Madden, 69, born and raised in Jacksonville, is a Vietnam veteran who has worked as a financial planner since 1975. For nearly 20 years, he has co-hosted a popular weekly radio program on WOKV-104.5 FM called "Smart Money." Scott MacKenzie had heard the program and called Madden after he learned his mother had the winning Powerball ticket.
Madden, who describes his firm as "Christian-based," sees divine intervention at work, but he wasn't sure at first he even wanted to accept the blessing. He'd worked with lottery winners before, he says, "but nothing of this magnitude."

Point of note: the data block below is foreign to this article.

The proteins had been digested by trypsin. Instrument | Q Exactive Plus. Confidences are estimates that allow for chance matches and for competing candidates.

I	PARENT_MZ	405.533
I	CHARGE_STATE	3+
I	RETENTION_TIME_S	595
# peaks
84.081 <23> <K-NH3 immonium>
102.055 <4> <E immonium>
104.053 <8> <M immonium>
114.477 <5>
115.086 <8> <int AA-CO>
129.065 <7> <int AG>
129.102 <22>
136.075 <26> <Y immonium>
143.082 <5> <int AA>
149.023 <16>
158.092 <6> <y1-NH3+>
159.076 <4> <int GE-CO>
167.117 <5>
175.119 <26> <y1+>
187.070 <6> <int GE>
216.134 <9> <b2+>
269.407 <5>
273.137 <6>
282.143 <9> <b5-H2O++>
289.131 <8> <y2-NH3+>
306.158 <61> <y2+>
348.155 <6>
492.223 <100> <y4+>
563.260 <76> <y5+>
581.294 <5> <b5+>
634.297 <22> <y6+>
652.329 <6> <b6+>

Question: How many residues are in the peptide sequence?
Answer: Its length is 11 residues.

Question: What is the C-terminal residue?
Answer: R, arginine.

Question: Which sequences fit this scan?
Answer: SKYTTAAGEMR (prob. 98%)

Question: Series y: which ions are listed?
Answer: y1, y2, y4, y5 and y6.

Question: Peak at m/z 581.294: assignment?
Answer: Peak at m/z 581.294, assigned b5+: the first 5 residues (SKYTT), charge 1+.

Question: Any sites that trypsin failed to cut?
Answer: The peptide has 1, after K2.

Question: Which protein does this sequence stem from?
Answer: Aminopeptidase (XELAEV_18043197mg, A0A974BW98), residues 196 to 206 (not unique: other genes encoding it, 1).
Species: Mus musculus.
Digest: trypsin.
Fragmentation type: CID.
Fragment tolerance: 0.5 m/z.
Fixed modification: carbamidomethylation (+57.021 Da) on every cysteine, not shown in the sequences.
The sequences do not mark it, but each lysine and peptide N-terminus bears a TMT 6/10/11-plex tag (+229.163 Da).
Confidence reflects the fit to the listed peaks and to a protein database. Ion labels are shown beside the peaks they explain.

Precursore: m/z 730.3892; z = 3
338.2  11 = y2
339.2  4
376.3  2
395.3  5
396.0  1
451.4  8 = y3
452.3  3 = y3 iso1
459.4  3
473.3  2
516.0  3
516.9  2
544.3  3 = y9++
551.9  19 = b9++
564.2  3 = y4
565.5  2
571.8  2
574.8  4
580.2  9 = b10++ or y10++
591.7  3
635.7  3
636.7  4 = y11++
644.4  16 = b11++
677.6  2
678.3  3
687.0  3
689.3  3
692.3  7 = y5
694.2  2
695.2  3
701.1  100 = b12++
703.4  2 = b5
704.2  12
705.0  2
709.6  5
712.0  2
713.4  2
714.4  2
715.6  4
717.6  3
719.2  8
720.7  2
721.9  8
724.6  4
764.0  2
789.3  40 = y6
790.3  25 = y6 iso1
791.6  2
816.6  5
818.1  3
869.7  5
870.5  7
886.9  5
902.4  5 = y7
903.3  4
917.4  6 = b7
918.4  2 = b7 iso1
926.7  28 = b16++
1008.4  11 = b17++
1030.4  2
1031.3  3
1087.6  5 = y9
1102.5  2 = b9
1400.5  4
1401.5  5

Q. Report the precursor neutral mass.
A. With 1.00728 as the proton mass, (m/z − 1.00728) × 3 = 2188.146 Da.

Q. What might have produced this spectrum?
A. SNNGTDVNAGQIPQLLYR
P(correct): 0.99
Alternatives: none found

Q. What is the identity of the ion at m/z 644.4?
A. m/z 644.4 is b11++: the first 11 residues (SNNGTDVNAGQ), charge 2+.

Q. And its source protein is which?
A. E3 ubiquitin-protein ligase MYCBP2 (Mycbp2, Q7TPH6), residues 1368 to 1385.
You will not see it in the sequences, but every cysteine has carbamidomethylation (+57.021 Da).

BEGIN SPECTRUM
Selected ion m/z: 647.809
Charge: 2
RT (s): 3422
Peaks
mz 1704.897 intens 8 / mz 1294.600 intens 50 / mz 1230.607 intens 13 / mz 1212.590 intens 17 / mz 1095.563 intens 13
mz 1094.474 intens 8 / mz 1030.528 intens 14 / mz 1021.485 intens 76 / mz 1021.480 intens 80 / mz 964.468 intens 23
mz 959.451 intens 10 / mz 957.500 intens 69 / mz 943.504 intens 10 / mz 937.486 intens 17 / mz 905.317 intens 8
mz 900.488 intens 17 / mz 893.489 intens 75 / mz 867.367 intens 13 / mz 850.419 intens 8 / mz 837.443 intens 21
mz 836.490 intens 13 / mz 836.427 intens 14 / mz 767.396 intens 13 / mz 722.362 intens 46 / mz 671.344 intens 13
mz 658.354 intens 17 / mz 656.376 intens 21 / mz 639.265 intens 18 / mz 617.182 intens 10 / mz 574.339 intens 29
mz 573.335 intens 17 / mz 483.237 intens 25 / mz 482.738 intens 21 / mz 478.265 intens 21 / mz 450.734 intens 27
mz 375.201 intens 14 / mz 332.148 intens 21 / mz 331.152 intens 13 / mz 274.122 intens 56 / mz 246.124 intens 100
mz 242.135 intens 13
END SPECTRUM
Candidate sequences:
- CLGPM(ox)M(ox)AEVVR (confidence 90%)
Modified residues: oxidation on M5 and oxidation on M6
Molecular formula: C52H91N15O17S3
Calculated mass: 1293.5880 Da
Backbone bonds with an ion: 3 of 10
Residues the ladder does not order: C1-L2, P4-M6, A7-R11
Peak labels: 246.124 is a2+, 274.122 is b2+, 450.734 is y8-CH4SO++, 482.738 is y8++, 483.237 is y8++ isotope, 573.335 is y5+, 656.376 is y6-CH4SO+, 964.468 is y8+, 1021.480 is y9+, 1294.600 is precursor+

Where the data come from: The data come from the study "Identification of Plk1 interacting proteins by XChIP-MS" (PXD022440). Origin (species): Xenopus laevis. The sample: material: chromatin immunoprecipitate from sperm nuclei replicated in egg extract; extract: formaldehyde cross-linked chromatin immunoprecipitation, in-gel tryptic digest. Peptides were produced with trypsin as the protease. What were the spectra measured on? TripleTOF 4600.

He knew immediately that the size of the MacKenzies' portfolio — $270 million after taxes — and complex planning needs would drastically change his work life, starting by instantly doubling the assets under Madden's management. "A case of this size will require every bit of your expertise and some you didn't know you had," he says.
Madden says he knew that helping the MacKenzies invest their riches would be the easy part of his job. First on his agenda was protecting their identities — and personal security. At the same time, Madden connected the MacKenzies with William Brant, an attorney in Jacksonville who had worked with lottery winners before and was familiar with security firms that can protect wealthy families.